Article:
The number of manufacturers operating below capacity has risen to a 20-year high, fuelled by a relentless two-year decline in orders and output.
The CBI's Quarterly Industrial Trends survey, published yesterday, also shows manufacturers' confidence dropping further as weak global demand threatens to keep the sector mired in recession.
It finds that 74% of firms are now working below capacity, the highest percentage recorded since January 1983. This follows two consecutive surveys where 67% of companies operated under capacity.
The survey says 31% of firms saw a fall in total orders in the four months to January, while 22% saw a rise. The balance of – 9% follows the -16% recorded in the October survey, and marks the eighth consecutive quarter of declining demand.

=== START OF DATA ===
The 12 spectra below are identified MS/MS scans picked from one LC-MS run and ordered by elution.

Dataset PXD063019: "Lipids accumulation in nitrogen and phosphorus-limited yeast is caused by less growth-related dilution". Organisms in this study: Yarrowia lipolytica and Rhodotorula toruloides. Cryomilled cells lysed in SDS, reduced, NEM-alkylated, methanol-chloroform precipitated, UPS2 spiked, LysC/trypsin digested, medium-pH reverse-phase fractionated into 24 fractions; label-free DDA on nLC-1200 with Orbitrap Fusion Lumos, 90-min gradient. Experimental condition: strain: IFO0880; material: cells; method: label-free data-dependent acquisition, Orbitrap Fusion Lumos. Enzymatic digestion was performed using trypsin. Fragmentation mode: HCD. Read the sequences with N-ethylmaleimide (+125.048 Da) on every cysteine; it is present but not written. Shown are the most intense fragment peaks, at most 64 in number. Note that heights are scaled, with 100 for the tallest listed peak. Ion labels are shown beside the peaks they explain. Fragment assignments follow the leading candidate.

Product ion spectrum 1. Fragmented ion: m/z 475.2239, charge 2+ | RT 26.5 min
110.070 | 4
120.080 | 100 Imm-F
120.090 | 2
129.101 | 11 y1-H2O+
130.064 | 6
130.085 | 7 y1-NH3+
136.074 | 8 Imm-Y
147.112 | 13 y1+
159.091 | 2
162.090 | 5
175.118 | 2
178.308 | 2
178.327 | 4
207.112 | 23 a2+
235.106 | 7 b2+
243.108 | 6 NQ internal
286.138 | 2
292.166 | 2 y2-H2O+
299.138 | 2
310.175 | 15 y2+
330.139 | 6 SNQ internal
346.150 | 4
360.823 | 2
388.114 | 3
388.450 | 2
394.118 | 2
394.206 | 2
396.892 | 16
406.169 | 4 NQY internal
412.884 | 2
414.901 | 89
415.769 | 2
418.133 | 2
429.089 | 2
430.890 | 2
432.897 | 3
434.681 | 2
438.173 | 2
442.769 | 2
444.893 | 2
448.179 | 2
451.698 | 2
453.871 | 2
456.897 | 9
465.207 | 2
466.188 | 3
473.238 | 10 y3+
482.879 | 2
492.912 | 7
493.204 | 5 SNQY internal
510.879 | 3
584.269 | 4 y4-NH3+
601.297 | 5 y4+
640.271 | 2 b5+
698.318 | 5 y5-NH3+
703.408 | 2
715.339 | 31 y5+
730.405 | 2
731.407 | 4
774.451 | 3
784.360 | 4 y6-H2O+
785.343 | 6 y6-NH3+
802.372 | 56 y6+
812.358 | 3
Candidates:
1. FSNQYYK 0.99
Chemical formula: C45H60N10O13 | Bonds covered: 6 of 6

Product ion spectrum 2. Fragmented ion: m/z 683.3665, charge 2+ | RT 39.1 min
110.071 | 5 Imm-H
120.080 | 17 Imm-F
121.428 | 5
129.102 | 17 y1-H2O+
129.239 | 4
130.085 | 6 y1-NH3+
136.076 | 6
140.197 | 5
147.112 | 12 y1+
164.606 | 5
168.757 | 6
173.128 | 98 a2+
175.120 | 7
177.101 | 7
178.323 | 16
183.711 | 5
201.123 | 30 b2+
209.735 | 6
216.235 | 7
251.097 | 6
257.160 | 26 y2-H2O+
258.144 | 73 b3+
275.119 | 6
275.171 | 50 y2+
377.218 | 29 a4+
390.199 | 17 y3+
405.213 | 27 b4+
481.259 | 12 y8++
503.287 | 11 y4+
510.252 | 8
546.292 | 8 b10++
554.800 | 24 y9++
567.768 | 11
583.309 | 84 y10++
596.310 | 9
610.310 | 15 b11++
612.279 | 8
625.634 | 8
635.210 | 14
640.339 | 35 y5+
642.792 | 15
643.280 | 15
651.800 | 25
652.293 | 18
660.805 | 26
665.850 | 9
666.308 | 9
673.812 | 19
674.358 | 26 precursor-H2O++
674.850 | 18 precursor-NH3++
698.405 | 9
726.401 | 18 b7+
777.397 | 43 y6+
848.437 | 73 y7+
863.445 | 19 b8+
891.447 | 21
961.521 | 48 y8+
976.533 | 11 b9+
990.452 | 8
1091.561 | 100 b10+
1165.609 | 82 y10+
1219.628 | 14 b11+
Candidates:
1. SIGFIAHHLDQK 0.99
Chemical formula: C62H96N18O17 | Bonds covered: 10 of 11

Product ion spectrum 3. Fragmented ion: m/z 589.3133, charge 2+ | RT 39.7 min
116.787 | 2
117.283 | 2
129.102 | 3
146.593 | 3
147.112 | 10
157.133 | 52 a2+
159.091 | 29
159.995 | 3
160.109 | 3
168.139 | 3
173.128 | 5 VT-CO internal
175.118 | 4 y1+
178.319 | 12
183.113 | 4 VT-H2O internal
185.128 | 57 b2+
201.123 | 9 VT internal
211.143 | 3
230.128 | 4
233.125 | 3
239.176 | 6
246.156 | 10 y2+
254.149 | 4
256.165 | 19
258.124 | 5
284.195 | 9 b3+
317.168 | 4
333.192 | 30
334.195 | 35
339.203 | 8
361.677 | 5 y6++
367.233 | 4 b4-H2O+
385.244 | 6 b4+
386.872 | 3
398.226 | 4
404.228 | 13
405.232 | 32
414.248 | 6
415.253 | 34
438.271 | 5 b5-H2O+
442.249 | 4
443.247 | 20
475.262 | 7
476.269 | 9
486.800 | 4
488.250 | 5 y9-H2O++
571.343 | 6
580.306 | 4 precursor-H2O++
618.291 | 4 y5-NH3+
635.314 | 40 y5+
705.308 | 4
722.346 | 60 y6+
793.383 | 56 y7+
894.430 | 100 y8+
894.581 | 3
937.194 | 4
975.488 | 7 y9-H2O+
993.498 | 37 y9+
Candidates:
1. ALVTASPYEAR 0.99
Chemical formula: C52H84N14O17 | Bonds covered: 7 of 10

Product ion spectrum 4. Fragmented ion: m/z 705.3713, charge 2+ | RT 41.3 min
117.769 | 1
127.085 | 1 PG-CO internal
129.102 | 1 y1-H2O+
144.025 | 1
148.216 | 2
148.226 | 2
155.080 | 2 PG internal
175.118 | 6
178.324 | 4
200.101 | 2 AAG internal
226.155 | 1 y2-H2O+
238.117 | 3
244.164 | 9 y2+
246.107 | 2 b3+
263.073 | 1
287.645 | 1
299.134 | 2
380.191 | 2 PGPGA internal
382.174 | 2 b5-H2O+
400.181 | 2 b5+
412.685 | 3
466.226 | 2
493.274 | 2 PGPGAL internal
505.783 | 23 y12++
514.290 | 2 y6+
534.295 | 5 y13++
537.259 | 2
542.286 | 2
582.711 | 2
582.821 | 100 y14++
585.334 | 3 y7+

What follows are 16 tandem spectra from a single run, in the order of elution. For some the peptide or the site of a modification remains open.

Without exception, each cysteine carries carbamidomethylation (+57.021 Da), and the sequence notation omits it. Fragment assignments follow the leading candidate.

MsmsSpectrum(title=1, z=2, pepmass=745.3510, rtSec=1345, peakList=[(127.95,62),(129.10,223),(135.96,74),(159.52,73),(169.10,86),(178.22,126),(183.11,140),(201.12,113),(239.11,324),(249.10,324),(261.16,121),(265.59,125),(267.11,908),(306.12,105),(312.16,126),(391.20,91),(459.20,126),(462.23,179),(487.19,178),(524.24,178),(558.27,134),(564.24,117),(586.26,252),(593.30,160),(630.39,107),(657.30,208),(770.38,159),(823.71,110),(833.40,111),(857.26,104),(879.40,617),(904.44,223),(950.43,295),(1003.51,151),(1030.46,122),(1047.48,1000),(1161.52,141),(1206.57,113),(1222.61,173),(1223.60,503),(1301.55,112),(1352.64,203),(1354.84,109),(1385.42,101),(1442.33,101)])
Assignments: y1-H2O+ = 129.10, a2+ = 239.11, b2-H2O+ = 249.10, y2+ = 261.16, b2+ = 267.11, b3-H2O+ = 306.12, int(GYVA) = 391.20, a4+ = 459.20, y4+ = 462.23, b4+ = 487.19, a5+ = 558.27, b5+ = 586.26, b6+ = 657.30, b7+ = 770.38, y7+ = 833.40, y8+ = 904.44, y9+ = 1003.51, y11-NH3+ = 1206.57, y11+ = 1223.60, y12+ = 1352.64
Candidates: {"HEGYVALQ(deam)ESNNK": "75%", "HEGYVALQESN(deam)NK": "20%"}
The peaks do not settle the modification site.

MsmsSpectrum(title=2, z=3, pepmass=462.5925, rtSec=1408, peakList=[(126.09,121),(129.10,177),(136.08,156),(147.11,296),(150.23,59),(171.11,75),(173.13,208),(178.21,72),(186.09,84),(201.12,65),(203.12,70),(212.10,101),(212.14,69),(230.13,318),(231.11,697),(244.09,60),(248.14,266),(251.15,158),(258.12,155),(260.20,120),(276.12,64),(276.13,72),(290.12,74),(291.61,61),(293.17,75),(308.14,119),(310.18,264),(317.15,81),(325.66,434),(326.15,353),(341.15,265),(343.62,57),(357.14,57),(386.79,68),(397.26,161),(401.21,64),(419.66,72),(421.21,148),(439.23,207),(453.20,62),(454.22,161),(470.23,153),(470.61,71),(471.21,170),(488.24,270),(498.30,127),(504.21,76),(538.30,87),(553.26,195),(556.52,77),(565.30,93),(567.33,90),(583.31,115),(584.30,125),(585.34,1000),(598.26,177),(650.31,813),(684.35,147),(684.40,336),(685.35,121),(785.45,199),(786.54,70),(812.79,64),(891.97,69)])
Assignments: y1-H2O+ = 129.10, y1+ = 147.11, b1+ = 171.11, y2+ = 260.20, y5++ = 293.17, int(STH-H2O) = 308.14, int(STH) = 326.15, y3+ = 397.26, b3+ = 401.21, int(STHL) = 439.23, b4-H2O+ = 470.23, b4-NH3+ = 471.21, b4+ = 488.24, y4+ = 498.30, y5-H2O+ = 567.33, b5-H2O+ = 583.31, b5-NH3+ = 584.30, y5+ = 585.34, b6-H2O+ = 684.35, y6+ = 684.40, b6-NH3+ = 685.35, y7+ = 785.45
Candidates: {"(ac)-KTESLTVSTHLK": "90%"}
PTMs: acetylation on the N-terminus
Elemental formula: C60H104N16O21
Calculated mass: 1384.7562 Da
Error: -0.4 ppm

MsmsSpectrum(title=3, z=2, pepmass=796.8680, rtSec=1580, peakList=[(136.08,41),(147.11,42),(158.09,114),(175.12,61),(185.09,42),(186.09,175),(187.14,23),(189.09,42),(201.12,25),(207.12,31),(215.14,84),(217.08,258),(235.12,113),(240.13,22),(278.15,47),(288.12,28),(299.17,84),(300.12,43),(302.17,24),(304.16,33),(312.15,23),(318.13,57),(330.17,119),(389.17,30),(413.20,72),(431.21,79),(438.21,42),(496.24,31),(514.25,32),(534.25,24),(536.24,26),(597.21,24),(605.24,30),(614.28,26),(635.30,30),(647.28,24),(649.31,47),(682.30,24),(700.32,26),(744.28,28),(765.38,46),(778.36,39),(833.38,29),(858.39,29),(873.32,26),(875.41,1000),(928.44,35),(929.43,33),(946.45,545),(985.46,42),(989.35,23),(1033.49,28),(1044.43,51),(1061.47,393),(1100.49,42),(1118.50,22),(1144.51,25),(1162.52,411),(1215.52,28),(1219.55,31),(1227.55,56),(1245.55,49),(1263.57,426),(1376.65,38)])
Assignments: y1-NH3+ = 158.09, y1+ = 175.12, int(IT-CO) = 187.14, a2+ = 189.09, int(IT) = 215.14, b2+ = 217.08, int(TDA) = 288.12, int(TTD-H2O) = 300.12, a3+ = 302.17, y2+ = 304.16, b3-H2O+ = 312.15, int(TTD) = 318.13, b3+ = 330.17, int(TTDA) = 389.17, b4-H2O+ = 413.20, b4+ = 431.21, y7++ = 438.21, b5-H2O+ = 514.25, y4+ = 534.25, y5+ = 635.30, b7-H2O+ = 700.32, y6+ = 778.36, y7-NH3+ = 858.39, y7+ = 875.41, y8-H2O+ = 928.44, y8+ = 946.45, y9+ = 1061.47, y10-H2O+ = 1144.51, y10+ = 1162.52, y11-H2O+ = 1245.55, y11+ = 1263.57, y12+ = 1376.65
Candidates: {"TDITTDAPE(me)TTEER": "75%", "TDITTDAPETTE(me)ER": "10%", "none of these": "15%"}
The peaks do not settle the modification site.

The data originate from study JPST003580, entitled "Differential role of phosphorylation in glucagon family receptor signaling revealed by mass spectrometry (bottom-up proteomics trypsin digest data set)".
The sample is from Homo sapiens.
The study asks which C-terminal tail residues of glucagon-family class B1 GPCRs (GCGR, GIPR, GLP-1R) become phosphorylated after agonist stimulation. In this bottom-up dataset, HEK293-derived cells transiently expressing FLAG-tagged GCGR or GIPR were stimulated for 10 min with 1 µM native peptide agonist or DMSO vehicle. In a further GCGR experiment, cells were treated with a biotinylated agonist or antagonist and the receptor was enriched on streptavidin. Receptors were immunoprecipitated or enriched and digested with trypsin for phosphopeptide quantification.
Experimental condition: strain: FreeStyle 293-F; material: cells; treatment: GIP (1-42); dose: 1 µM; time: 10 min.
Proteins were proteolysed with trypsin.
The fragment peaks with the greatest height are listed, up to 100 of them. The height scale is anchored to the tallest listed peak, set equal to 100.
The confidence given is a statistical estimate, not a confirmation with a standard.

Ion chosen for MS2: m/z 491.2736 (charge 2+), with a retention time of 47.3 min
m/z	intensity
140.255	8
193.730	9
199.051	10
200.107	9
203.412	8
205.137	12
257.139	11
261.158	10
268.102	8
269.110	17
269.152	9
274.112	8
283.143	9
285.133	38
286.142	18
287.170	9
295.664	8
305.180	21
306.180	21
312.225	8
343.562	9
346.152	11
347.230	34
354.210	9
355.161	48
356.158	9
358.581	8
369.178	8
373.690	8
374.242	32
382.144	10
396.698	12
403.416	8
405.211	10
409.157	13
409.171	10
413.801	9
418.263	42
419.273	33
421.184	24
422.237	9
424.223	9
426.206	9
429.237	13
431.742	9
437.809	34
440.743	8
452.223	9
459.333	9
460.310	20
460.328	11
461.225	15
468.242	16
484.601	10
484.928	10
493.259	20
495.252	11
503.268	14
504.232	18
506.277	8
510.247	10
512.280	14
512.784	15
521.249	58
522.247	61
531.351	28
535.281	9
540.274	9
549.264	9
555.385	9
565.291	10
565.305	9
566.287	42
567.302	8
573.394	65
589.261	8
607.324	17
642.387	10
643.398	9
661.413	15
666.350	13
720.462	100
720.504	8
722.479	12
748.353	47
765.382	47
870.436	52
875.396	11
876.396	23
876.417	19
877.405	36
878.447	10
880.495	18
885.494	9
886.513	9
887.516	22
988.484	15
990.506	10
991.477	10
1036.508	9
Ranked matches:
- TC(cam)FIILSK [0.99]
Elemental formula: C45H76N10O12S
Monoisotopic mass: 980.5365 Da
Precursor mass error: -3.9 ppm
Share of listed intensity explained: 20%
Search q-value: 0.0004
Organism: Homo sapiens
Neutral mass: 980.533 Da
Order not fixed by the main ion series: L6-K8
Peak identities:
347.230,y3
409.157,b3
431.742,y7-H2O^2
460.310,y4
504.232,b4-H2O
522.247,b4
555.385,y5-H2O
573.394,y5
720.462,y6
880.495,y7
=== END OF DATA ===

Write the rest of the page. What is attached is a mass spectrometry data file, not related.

Output also fell and firms no longer expect any noticeable rise in either orders or output over the next four months. This follows three consecutive quarters in which expectations for rising demand and production were disappointed.
Overall optimism also fell, with 30% of firms less optimistic about the business situation than four months ago, and 11% more optimistic. The balance of -19% matches the figure recorded in October and compares with +4% in July.
Employment fell further than expected, with no sign of respite over the next four months. The CBI predicts 42,000 manufacturing job losses in the first quarter of 2003.